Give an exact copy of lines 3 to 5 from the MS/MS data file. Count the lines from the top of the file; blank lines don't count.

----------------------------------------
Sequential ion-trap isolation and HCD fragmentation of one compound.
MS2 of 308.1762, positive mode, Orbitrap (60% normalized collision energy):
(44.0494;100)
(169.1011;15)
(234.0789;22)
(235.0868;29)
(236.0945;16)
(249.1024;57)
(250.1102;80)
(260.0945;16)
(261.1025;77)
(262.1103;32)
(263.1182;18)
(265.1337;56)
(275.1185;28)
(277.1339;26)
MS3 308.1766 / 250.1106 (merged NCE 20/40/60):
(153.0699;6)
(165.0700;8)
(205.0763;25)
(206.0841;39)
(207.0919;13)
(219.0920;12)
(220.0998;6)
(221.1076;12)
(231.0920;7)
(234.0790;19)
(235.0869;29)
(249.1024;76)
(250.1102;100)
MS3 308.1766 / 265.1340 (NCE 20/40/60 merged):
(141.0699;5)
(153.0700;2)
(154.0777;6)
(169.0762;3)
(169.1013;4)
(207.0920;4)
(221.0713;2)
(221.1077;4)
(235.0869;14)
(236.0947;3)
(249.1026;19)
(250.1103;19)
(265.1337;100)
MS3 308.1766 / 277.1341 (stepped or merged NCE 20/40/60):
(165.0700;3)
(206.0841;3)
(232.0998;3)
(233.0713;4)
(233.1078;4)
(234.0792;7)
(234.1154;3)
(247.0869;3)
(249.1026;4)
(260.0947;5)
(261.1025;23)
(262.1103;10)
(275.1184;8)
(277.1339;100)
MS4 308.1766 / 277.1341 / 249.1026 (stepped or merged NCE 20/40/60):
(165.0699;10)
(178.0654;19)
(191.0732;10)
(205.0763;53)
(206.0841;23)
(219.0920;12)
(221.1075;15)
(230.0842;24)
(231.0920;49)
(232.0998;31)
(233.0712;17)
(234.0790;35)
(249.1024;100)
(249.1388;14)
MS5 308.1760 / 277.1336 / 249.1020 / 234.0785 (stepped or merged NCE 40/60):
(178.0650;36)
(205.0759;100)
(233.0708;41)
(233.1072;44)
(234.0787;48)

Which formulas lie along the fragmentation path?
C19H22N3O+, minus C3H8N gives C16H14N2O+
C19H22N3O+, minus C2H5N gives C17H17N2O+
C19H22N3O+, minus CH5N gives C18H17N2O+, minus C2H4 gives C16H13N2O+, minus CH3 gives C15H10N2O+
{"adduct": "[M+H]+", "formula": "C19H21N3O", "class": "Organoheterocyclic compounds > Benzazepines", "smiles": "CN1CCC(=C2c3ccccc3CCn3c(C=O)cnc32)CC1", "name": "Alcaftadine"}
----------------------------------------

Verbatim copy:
(44.0494;100)
(169.1011;15)
(234.0789;22)